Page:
One copy is kept on personal files and the other is given to the staff member or locum.

I am limited to how I can do the layout as this is down to the blog – but I will give some idea on what you should include in your form.

Name :
Position: Receptionist / Locum /other
Surgery Name: ***
Date:
Staff / Locum Signature Date
Location of Staff/Locum   Handbook 
Tour of Premises

  •   Internal   keypad code issued
  •   Fire exits
  •   Cloakroom

 

Introduction to Staff

  •   Issue name badge

 

Health and Safety

  •   Location   of First Aid Box
  •   Location   of Accident Book
  •   Fire   Procedures
  •   Location   of Fire Alarms
  •   Location   of Panic Button

 

Resuscitating Equipment  & Emergency   Trolley

  •   Location

 

Surgery Policy on calling 999 ***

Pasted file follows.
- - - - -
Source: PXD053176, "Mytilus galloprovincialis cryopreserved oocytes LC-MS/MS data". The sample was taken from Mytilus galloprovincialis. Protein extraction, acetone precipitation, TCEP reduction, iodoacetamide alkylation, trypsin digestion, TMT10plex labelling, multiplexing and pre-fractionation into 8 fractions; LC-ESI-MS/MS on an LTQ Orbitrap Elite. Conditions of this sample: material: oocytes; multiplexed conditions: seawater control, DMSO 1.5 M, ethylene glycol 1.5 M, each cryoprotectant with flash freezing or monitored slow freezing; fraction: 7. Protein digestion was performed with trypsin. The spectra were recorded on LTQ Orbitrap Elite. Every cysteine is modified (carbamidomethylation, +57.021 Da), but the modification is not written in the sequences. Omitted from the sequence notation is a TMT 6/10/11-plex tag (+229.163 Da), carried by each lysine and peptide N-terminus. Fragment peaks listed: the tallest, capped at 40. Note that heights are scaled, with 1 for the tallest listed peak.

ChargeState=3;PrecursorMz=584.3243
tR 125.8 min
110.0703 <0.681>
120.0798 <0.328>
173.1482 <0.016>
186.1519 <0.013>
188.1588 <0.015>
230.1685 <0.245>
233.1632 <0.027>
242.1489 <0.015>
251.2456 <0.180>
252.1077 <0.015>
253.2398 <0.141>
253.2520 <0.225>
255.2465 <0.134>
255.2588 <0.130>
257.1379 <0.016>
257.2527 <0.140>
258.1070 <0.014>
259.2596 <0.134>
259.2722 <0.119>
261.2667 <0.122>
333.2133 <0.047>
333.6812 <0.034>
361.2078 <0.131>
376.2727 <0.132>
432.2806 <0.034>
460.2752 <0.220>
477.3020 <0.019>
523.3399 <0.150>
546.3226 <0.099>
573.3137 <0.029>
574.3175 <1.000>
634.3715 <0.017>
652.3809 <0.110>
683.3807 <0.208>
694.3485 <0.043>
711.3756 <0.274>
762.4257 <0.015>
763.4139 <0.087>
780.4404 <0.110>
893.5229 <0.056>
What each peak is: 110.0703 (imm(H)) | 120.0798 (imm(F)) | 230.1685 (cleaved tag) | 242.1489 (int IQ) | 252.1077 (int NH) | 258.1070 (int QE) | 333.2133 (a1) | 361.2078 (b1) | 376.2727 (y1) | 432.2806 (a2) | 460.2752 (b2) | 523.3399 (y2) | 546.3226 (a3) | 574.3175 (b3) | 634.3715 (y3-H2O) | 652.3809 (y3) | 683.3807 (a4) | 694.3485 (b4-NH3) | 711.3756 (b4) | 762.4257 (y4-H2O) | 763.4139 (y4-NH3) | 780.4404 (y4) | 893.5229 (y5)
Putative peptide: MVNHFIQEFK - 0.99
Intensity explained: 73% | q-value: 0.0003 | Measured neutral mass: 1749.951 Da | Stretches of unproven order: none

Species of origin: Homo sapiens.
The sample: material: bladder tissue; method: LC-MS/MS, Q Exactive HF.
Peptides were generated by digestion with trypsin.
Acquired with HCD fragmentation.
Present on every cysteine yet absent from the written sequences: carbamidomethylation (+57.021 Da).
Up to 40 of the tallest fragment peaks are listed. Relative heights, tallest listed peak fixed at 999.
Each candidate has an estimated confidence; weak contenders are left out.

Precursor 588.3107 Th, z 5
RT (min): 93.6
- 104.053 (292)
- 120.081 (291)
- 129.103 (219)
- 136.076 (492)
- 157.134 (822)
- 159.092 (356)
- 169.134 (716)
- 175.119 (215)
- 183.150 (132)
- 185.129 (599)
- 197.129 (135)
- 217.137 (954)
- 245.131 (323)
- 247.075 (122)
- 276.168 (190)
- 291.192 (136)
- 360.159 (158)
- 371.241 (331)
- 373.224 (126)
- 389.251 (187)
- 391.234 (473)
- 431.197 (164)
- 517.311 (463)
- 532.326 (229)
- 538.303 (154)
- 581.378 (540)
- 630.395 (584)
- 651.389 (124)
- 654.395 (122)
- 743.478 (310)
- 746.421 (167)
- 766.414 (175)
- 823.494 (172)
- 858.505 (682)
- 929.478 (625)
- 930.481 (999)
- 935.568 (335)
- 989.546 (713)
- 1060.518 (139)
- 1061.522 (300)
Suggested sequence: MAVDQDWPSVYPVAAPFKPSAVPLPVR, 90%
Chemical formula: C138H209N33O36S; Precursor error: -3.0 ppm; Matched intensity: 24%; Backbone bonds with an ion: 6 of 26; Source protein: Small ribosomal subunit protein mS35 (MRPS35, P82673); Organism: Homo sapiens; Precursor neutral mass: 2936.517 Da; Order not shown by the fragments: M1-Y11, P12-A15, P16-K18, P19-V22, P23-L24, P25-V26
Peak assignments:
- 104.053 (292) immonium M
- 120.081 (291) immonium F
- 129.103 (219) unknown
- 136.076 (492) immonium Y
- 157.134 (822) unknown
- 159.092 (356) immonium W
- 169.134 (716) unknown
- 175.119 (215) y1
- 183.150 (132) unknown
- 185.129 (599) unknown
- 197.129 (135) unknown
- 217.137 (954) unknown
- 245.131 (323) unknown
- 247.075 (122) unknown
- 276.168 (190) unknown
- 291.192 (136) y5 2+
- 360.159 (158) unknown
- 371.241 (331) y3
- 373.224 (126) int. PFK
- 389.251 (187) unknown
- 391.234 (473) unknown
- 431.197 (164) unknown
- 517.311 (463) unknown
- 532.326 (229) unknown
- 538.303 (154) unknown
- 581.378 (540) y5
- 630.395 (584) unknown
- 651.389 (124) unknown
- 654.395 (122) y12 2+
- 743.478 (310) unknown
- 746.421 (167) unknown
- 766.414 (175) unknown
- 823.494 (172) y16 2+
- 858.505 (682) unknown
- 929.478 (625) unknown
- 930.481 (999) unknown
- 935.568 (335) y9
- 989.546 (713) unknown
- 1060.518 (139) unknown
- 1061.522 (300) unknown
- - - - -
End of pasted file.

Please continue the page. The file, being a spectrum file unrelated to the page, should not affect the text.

Important Note:

  •   Personal   belongings are your responsibility. The practice cannot accept liability for   loss or theft from the premises.
  •   Consulting   room doors must be kept locked with unoccupied.

 

CHECKLIST   COMPLETED

Date: SignedSurgery Supervisor/ Manager SignedStaff / Locum

** If you have more than one Surgery you will need to complete a different form as the layout will be different

*** see previous blog on “Does Your Practice have a 999 Policy http://wp.me/p1zPRQ-izsee

It might not always be possible to get all the checks done on the first day so it is important that the form is signed and dated as each part is completed. This will also be a reminder to the Surgery Supervisor if there is still something outstanding.

You can add to your list to suit your own surgery – but try to keep it to the most important things – the new member of staff will soon start to settle down once they have the basics.

If your Surgery has policies and procedures make sure that the new member of staff is aware of where it is kept so they can go to that for reference if the need to.